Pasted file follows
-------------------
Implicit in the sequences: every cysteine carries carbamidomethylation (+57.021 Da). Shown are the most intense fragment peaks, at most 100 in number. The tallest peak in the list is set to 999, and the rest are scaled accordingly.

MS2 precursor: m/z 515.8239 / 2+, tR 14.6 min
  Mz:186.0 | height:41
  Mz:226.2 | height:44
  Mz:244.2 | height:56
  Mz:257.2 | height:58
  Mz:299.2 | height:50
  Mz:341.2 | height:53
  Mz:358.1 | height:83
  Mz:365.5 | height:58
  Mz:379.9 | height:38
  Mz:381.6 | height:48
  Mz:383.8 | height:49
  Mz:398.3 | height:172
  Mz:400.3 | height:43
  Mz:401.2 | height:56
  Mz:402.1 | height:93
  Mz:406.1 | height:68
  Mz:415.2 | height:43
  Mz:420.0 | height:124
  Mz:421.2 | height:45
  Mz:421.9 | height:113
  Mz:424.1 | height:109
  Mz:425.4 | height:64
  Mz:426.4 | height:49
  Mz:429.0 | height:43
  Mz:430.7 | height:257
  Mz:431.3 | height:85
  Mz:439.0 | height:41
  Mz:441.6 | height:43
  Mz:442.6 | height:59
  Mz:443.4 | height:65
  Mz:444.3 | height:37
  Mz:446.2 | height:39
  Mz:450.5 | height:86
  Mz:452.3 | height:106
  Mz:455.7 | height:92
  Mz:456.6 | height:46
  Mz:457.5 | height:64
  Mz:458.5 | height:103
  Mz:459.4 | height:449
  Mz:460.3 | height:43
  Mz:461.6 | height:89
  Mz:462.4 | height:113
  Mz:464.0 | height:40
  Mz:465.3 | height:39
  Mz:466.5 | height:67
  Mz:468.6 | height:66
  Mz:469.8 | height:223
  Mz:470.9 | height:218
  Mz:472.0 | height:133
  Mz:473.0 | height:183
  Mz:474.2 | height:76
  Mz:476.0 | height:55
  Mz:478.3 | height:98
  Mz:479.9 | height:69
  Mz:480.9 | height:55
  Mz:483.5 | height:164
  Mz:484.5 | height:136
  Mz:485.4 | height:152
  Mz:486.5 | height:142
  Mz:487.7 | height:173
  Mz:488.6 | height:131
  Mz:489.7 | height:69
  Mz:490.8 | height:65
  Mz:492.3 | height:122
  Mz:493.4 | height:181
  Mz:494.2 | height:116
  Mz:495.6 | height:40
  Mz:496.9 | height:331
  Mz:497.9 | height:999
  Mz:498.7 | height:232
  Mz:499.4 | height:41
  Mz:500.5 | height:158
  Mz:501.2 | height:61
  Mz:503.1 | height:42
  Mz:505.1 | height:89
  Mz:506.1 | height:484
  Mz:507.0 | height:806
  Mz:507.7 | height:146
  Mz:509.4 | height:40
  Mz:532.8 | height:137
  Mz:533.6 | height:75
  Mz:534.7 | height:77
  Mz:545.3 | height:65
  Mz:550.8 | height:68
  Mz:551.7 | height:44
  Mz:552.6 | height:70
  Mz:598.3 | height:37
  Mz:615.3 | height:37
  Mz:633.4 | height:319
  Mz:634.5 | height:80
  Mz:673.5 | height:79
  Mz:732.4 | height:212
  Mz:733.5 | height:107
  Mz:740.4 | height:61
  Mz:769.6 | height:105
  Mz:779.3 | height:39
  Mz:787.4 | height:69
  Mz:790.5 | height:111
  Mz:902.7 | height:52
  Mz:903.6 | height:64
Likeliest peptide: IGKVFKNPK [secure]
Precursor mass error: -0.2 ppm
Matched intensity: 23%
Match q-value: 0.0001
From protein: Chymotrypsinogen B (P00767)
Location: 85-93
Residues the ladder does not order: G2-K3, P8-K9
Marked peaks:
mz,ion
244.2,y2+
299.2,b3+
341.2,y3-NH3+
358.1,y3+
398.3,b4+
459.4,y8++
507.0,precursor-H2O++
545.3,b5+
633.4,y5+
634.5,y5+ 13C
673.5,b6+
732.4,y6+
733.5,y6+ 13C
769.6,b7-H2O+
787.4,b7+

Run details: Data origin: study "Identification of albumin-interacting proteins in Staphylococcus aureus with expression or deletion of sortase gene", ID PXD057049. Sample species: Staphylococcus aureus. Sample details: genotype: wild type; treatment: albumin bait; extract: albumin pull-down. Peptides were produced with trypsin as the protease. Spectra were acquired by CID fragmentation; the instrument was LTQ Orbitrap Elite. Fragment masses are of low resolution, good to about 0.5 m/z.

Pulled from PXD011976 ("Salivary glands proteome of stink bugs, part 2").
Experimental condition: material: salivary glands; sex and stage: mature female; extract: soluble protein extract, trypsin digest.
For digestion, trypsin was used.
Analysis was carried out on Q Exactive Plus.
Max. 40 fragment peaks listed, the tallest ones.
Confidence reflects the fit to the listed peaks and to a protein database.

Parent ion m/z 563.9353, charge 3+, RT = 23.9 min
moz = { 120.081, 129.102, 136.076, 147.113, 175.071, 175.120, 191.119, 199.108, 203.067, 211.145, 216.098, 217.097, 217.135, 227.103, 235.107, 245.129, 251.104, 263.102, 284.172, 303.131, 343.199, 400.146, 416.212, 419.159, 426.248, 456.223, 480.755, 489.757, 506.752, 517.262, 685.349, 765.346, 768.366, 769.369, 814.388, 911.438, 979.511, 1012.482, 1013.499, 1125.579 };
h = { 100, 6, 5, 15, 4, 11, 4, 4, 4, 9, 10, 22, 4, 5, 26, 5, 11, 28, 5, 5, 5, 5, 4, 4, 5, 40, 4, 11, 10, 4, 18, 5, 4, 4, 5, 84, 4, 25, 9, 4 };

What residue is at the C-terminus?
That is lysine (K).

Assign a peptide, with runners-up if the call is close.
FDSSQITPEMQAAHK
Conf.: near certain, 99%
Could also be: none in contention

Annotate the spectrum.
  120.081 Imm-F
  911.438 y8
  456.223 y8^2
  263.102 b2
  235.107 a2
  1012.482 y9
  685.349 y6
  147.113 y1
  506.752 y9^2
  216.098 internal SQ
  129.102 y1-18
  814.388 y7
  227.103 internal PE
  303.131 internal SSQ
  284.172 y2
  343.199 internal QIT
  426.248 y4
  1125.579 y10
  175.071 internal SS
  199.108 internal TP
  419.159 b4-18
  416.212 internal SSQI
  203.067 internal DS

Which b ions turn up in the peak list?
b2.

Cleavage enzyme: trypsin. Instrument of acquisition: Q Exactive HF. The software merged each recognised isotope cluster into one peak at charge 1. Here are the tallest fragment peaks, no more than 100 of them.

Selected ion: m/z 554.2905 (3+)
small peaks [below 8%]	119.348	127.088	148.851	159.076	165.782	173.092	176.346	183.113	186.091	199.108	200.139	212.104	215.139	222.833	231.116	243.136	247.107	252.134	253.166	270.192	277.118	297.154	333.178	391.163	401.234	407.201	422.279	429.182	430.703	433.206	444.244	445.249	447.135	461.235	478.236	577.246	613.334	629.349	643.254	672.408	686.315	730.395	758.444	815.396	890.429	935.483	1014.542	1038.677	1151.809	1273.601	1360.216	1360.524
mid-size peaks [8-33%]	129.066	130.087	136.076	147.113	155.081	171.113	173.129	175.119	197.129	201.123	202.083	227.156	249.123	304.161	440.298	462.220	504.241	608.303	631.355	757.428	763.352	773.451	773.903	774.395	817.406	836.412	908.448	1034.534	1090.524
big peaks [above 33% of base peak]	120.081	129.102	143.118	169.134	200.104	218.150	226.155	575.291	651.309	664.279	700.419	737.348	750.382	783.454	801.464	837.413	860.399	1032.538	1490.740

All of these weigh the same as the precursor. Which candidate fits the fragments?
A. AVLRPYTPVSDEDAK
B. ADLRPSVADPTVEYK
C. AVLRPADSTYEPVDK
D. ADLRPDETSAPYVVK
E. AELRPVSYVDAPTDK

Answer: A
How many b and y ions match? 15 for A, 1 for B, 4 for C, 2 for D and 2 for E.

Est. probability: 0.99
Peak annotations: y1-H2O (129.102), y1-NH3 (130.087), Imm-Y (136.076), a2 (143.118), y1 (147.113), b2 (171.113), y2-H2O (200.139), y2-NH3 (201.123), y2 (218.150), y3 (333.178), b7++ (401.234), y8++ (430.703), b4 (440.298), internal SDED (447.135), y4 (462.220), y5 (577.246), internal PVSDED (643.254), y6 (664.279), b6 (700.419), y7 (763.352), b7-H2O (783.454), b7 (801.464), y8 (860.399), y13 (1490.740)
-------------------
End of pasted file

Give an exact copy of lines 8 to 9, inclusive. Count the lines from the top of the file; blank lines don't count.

  Mz:341.2 | height:53
  Mz:358.1 | height:83